“I can’t fap* to her that way. :)”
Yep. This is a real quote from a real stranger watching my Twitch stream** of Overwatch the other day. They were referring to my character, Zarya, usually bubble gum-haired and in a shiny blue jump suit.
I am in the closed beta for this particular game, so it’s a popular one for viewers since not everyone can play themselves. In the game, you can get rewards for leveling in the form of Loot Boxes that give random prizes ranging from new catch phrases or victory poses for your characters, mostly useless “sprays” (little bits of graffiti your character can leave on walls in game), or new outfits or “skins,” which are the biggest deal and most coveted prizes. The skins range from common to legendary, and by a bit of excellent luck, I happened to open one of the legendary skins for one of my favorite characters. I am now able to play what is titled “Industrial Zarya.”
Zarya is a badass (as are all the characters in Overwatch, to be fair). She’s a tank whose role is to absorb as many attacks and deadly abilities from her foes as possible to allow her more delicate but damaging teammates to survive the fray and take down the other team. She is somewhat the opposite of D.Va, another tank in the game who is equally badass but much more “cutsey” in appearance.
While D.Va is lithe and dainty, Zarya is sturdy and muscular. To some, of course, this is very sexy. Still, it caught me off guard when my viewer made this comment implying that her “fapability” was something to be considered when discussing the character’s value. He didn’t like that I dressed my character in the Industrial skin because he didn’t find her as hot. (Her gameplay and function doesn’t change at all; only her looks are affected.)
I mostly brushed the comment off. I can take a joke, even when it’s a joke I don’t necessarily agree with the premise of, and a Twitch chat is not necessarily the place most conducive to reasoned and rational discussion (not to mention that a discussion is simply difficult to have while trying to stay alive and support/communicate with your teammates).
Then he said he wished you could toggle the characters’ genders. This, to me, was a very interesting idea. I thought of my other favorite character lately, Hanzo, a Japanese sniper and mercenary, and how neat it would be to play a female version of him. I was starting to imagine a male Widomaker in a similarly skin-tight spandex suit, and a female McCree with cool, Old West-style garb. I loved the concept.
I’ve posted before about what a great job I think Overwatch has done of being inclusive, and I stand by that. I also know that a fully toggleable (I just made that word up) gender swap of the characters is a thing that will never happen, mostly because of the reworking of the entire code and game it would involve, but also because it’s entirely unnecessary. It’s ok for some characters to be men and others to be women. I get that.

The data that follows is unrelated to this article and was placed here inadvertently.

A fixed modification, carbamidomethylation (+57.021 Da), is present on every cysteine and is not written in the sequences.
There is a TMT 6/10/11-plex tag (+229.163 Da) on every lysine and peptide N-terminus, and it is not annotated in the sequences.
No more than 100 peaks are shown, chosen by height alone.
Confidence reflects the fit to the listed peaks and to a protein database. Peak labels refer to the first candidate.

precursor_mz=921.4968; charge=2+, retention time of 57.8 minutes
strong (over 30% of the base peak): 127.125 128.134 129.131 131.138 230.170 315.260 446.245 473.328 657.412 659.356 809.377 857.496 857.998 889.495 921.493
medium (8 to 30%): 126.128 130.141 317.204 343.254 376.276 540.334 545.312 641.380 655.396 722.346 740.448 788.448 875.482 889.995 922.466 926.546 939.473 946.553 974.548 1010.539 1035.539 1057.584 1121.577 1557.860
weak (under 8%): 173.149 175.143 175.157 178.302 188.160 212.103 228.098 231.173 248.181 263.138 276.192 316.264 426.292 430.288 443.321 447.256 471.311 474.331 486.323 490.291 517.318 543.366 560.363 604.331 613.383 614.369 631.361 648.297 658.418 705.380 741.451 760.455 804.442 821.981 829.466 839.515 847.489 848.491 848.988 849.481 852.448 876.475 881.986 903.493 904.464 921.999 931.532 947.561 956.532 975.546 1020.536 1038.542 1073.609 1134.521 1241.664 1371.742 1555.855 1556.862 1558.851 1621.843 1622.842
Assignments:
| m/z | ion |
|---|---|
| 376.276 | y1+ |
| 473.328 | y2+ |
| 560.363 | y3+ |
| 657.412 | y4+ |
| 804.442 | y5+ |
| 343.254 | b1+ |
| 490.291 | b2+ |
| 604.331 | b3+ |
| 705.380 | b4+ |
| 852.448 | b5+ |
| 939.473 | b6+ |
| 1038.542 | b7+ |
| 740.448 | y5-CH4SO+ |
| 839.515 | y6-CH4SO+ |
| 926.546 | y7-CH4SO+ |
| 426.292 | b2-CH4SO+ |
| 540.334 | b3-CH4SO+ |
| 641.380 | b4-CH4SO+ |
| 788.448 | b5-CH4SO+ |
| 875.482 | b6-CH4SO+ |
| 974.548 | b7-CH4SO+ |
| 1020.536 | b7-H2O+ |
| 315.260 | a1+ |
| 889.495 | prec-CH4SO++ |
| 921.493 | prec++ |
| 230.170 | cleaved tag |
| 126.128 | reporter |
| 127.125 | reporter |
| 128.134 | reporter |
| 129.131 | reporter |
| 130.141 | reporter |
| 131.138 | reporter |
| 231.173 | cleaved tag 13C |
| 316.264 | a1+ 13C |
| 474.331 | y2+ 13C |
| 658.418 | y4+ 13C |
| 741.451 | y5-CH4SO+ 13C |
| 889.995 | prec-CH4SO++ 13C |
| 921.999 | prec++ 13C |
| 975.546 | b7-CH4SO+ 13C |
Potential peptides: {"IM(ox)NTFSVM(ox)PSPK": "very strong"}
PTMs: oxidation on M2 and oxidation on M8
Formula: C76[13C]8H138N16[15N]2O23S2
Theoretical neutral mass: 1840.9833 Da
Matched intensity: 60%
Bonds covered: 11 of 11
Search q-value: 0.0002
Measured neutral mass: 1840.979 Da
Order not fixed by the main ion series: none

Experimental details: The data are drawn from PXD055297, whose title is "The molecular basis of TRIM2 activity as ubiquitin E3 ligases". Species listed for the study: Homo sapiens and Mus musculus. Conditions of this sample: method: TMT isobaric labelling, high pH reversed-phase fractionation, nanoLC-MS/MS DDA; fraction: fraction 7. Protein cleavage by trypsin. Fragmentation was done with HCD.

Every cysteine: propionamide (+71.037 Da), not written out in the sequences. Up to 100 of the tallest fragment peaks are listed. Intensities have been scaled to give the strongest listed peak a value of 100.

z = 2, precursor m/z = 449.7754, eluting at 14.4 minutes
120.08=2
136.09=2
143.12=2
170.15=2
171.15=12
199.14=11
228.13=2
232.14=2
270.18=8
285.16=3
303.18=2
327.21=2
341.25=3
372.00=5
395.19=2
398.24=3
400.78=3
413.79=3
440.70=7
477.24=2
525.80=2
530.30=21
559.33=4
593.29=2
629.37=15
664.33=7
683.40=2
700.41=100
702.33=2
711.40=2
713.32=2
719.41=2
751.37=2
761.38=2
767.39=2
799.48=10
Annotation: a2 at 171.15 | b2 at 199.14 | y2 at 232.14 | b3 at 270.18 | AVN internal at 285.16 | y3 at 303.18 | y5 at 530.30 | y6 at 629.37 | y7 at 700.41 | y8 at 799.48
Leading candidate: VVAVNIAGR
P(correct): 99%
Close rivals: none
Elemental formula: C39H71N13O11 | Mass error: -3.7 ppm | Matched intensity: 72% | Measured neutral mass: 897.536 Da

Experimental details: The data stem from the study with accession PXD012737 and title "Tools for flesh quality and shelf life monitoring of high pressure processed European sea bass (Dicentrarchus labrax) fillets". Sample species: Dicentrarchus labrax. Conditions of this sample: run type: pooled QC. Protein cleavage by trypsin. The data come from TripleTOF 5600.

My viewer continued, though, and this is where he lost me: “Yeah, it’s just weird for me to play as a female character since I’m a dude. It feels weird. I don’t like it.”
Ok. What? I couldn’t help it. I just had to laugh!
How do you think I feel, I asked him, being a female gamer who has found herself at the end of a console controller (or keyboard, as of late) since it was cool to have Super Mario Brothers and Duck Hunt on the same NES cartridge?
How many times, I asked him to guess, did he think I’ve played a male character in a game?
And in game upon game upon game?
How many times have I had less of an opportunity to feel “at one” with my character, to completely identify with my character, to recognize myself in my character, I queried, than my male gamer counterparts?
And it’s not just in games. It’s in all sorts of media, perhaps especially in media of the more nerdy variety. There’s an excellent post by a fantasy author I always come back to when discussions like these come up. It’s about how he and his daughter were excited to play a Justice League-based board game together, but the little girl was left disappointed when not a single one of the female heroines were included. There’s another excellent post by a comic book enthusiast who found himself and his seven-year-old daughter in a comic book store with nothing to buy because his daughter didn’t even think they were the “real” comics. “This isn’t the real Wonder Woman, Dad. […] her boobies are hanging out. Where are the real comics?”
And if those don’t seem current or mainstream enough for you, how about just recently when Disney released some shiny new Star Wars: The Force Awakens merchandise just in time to profit off the excited fervor the franchise’s most recent move has incited … and completely left out Rey, one of the movie’s main characters, despite her huge role in the story line and prominent presence on screen?
Be it games or science fiction or comics or myriad other genres, young girls and women are often only included for sex appeal or as a complete afterthought or, too often, simply left out entirely. We have spent our lives rooting for and playing as characters we often couldn’t relate to. Time and time again we have cheered on characters who did not necessarily represent us or make us feel empowered or assured that someone like me – yes, a woman like me – could save the day.
So you can probably understand why I couldn’t help but laugh at the plight of my poor viewer. A male gamer having to occasionally play a female character? Someone having to focus on and think about a hero who is in many ways totally unlike themselves? Can you imagine the horror!?
Oh wait, yeah, actually I can.
*In case you’re unfamiliar (lucky you), “fap” is internet lingo for masturbation.
**Twitch is a site where you can watch people stream video games for free online. Come watch me sometime, if you’re into that sort of thing: http://www.twitch.tv/kfoxsey